Nina Teicholz, in The Big Fat Surprise, Why Butter, Meat & Cheese Belong in a Healthy Diet, wins the food wars. Teicholz was a student of biology at Yale and Stanford Universities and earned a graduate degree from Oxford University. Nina was a nutrition science writer for Gourmet and a reporter for NPR. She was also a contributor to The New Yorker, the Economist, the Washington Post and The New York Times, as well as the associate director for the Center for Globalization and Sustainable Development at Columbia University.
Nathan Myhrvold, formerly chief technology officer at Microsoft, writes about Nina Teicholz’s ground breaking book: “The Big Fat Surprise delivers on it’s title, exposing the shocking news that much of what everybody knows about a healthy diet is in fact all wrong. The book documents how misunderstanding, misconduct, and bad science caused generations to be misled about nutrition. Anyone interested in either food or health will want to read this book.”
Michael R. Eades, MD coauthor of the New York Times bestseller Protein Power, also weighs in on The Big Fat Surprise: “This meticulously researched book thoroughly dismantles the current dietary dogma that fat—particularly saturated fat—is bad for us. …There aren’t enough superlatives to describe this journalistic tour de force. I read it twice: once for the information, again just for the writing.”
When I am using a book as a research source, the first place I turn to is the bibliography then the index. The exhaustive 47-page bibliography in The Big Fat Surprise is impressive. I was pleased to see so much of the source material that I have used over the decades in my own independent nutritional science research.
In her concluding chapter, Nina Teicholz writes ‘The advice that comes out of this book is that a higher-fat diet is almost assuredly healthier in every way than one low in fat and high in carbohydrates. The most rigorous science now supports this statement…. pretty much the only possible way to consume enough fat for good health is to eat the saturated fats found in animal foods. Practically speaking, this means eating whole fat dairy, eggs, and meat—even fatty meat. In short: all those rich, forbidden foods we’ve denied ourselves for so long, because those foods are necessarily part of a healthy diet.”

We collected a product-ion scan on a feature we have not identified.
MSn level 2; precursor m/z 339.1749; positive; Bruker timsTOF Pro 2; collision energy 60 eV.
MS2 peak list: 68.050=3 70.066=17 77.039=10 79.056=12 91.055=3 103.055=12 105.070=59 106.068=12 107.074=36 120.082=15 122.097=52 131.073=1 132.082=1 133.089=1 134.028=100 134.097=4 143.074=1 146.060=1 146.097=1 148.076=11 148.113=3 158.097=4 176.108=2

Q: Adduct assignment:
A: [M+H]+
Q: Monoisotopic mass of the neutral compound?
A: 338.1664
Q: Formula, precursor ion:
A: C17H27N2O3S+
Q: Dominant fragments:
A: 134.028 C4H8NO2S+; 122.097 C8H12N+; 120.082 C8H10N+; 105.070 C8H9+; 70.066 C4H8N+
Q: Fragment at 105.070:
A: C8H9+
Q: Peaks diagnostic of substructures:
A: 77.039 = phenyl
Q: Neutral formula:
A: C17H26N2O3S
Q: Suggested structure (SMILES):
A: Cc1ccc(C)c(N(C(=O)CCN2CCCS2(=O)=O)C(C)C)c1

Finally, Ms. Teicholz informs readers, “Over the past decade, a stack of top-rate scientific studies attesting to the importance of dietary fat has grown to the point where the accumulated body of evidence is nearly undeniable. A high-fat, low carbohydrate regime has been demonstrated to fight heart disease, obesity, and diabetes; it leads to better health outcomes than does the so-called Mediterranean diet in head-to-head tests; and it performs far better than the standard low-fat approach that has been recommended in Western nations for half a century. That low-fat diet, it turns out, has been terrible for health in every way.”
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